6. Choose Origin access control settings (Figure 2)

    Configure origin access when creating a distributionFigure 2. Configure origin access when creating a distribution

  7. You can choose an existing origin access control or create a new control setting with one of three signing options (Figure 1)
  8. Follow the detailed instructions here on how to configure the rest of the settings
  9. Select Create distribution at the bottom of the page once all the configuration settings have been chosen
  10. Once the distribution is successfully created, you must update the S3 bucket policy, you can reference the policy statement provided on distribution detail page (Figure 3)
  11. Note that the policy provided only includes permissions to read objects from S3. If you would like to also upload objects to S3, you must update the policy with additional permissions for “s3:PutObject

    Distribution detail page
    Figure 3. Distribution detail page

    Configure OAC when updating an existing CloudFront distribution

    1. Sign in to the AWS Management Console and open the CloudFront console at
    2. Select one of the distributions from the list
    3. Select the Origins tab and choose the S3 origin which you want to associate with an origin access control setting
    4. If the origin is not using any access mechanism, it will show as public. If the origin is already using OAI, it will show as “Legacy access identifies”. To use OAC, select “Origin access control settings” and choose an existing origin access control or create a new control setting with one of three signing options (Figure 1)

      Update an existing distributionFigure 4. Update an existing distribution

    5. You must update the S3 policy to allow CloudFront IAM service principal and your distribution resource to access the S3 bucket. Unlike configuring origin access when creating distribution where you can update the policy only after the distribution is created, when updating a distribution, you can, and we indeed recommend, that you update the policy to allow access to both OAI and OAC, prior to saving the origin configuration, to reduce the service downtime to zero. The following is a sample policy that allows access to both OAI and OAC.

          "Version": "2012-10-17",
          "Statement": [
                  "Sid": "AllowCloudFrontServicePrincipalReadOnly",
                  "Effect": "Allow",
                  "Principal": {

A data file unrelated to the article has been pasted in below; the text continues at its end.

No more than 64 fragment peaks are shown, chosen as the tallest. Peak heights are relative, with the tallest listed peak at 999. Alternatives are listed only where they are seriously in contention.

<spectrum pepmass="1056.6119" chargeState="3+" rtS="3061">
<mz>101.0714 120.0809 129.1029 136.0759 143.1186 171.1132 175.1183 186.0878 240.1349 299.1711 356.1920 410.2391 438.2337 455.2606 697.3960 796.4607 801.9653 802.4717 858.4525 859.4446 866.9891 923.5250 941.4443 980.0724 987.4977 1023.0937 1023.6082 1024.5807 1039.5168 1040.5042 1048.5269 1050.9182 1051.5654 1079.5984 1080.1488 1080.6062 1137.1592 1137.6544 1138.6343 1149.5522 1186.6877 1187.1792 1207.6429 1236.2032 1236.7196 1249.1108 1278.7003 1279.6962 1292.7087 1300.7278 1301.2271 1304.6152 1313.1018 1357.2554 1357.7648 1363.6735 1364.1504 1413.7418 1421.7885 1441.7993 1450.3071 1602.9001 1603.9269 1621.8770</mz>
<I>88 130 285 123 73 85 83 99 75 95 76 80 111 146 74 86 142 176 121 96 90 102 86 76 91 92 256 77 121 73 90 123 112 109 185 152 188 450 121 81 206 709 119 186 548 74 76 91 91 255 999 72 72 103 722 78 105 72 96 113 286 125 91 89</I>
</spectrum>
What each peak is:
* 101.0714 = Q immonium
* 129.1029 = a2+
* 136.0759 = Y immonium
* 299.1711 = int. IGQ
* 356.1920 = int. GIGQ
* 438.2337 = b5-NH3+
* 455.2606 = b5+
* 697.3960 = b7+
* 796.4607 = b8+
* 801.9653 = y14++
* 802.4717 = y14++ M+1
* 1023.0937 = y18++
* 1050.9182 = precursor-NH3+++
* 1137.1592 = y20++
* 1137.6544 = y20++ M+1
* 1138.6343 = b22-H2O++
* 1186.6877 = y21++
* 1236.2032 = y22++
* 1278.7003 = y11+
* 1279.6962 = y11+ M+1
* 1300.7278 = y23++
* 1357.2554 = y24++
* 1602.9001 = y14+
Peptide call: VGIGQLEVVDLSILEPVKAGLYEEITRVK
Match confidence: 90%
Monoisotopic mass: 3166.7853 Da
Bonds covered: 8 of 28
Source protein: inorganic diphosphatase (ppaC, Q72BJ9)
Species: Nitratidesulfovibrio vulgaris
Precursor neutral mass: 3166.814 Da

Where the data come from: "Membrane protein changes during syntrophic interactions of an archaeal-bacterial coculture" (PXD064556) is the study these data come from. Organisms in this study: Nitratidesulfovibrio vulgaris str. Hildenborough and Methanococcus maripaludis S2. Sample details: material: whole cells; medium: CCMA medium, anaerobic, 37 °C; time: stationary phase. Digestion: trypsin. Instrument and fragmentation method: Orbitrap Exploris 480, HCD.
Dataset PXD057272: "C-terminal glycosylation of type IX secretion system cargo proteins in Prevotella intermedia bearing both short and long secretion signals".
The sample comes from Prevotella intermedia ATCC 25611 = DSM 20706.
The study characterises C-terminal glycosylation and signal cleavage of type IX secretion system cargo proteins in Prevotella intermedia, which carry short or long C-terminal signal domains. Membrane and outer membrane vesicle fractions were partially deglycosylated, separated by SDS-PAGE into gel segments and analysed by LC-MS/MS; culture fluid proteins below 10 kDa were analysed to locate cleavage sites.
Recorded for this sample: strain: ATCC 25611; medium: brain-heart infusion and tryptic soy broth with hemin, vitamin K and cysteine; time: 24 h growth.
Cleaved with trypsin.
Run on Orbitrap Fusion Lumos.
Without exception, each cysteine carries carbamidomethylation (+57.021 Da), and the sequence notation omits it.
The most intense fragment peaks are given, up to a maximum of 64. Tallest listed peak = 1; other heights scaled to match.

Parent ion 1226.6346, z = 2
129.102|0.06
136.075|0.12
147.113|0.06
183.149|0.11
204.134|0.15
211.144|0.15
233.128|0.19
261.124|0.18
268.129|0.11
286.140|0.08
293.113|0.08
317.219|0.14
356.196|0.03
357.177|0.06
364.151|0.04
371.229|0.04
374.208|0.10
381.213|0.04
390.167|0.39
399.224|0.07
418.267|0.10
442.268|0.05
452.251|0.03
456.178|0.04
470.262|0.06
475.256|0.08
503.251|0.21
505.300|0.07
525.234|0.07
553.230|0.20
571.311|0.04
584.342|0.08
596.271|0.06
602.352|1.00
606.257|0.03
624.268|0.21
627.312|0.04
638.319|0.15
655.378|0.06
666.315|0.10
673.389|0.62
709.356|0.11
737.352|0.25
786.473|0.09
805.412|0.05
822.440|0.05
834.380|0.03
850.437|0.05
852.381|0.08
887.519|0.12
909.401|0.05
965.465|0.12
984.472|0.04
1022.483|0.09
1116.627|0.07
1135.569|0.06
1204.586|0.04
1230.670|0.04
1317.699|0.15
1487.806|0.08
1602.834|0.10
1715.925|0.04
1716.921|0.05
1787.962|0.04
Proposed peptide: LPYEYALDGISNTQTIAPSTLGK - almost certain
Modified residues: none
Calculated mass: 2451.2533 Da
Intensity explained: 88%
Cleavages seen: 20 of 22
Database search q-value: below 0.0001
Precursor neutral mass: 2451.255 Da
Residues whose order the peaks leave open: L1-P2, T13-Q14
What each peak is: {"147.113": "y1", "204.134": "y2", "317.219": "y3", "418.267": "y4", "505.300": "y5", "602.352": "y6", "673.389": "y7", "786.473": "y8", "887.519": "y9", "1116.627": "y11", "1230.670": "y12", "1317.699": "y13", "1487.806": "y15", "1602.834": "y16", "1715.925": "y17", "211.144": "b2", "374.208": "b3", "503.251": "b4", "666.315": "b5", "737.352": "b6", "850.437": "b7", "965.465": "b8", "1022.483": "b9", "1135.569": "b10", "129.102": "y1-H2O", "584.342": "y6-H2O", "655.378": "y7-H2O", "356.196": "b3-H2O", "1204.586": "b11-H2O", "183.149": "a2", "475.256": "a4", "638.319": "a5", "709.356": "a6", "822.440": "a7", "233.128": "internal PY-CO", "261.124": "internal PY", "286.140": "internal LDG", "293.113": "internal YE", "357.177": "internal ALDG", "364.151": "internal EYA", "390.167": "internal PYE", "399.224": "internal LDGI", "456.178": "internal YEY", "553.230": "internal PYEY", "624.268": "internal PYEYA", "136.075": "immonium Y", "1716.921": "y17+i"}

"Service": ""
                  "Action": "s3:GetObject",
                  "Resource": "arn:aws:s3:::DOC-EXAMPLE-BUCKET/*",
                  "Condition": {
                      "StringEquals": {
                          "AWS:SourceArn": "arn:aws:cloudfront::ACCOUNT_ID:distribution/DISTRIBUTION_ID"
                  "Sid": "AllowLegacyOAIReadOnly",
                  "Effect": "Allow",
                  "Principal": {
                      "AWS": "arn:aws:iam::cloudfront:user/CloudFront Origin Access Identity EH1HDMB1FH2TC"
                  "Action": "s3:GetObject",
                  "Resource": "arn:aws:s3:::DOC-EXAMPLE-BUCKET/*"

    6. Similar to configure OAC when creating a distribution, the policy CloudFront provided only includes permissions to read objects from S3. If you would like to also upload objects to S3, you must update the policy with additional permissions for “s3:PutObject
    7. At the bottom of the page, choose Save

    Enable SSE-KMS for CloudFront OAC

    AWS Well-Architected recommends protecting your data in transit and at rest. If you are using OAI, your data is already protected in transit, and you can already protect your data at rest using Server-Side Encryption with Amazon S3-Managed Keys (SSE-S3). On the other hand, if your organizations require that SSE-KMS encryption be used to encrypt content stored in their S3 buckets, you can now use OAC to access SSE-KMS encrypted S3 objects. Note you need to configure your KMS policy to allow CloudFront IAM service principal to access your KMS keys. Adding aws:SourceArn condition key allows only a specific CloudFront distribution to access SSE-KMS encrypted objects using this key policy. You can follow the configuration steps below

    1. Open the KMS console at
    2. Select the customer managed KMS key that is used to encrypt the content in the S3 origin
    3. Select the Key policy tab
    4. Update the KMS key policy to give access to CloudFront Service Principle

          "Sid": "Allow use of the key",
          "Effect": "Allow",
          "Principal": {
              "Service": [
            "Action": [
             "Resource": "*",
                      “aws:SourceArn”: “arn:aws:cloudfront::ACCOUNT_ID:distribution/DISTRIBUTION_ID”

    Do I need to migrate to OAC?

    If you already have CloudFront distributions configured with OAI, you may wonder if you need to migrate from OAI to OAC. Even though we recommend using OAC for its latest security best practices and additional functionalities, CloudFront supports both the new OAC and legacy OAI. If you have a distribution configured to use OAI, you can easily migrate the distribution to OAC with few simple clicks. Any distributions using OAI will continue to work and you can continue to use OAI for new distributions. Refer to CloudFront origin access migration documentation for upcoming region restrictions.

    Now available

    CloudFront Origin Access Control is now available worldwide except for AWS China regions. You can start using OAC through the CloudFront console, APIs, SDK, or CLI. There is no additional fee to use OAC. To learn about how to configure OAC, refer to the CloudFront origin access control documentation. To get started with CloudFront, visit the CloudFront product page.

About the Authors

Ben Lee

Ben Lee

Ben Lee is a Senior Product Manager on the Amazon CloudFront team focusing on caching, edge delivery, and security. He is based in Seattle and is passionate about building scalable edge product and helping customers build resilient edge solutions to deliver secure, reliable, and fast content to clients.

Igor Kushnirov

Igor Kushnirov

Igor Kushnirov is a Senior Solutions Architect at AWS based out of Montreal, Canada. His main focus is helping customers optimize and secure content delivery using AWS Edge Services. Outside of work, Igor enjoys skiing, playing tennis, and spending time with his family.

Anuj Butail

Anuj Butail

Anuj Butail is a solutions architect at AWS. He is based out of San Francisco and helps customers in San Francisco and Silicon Valley design to build large scale applications on AWS. He has expertise in the area of AWS, edge services, and containers. He enjoys playing tennis, watching sitcoms, and spending time with his family.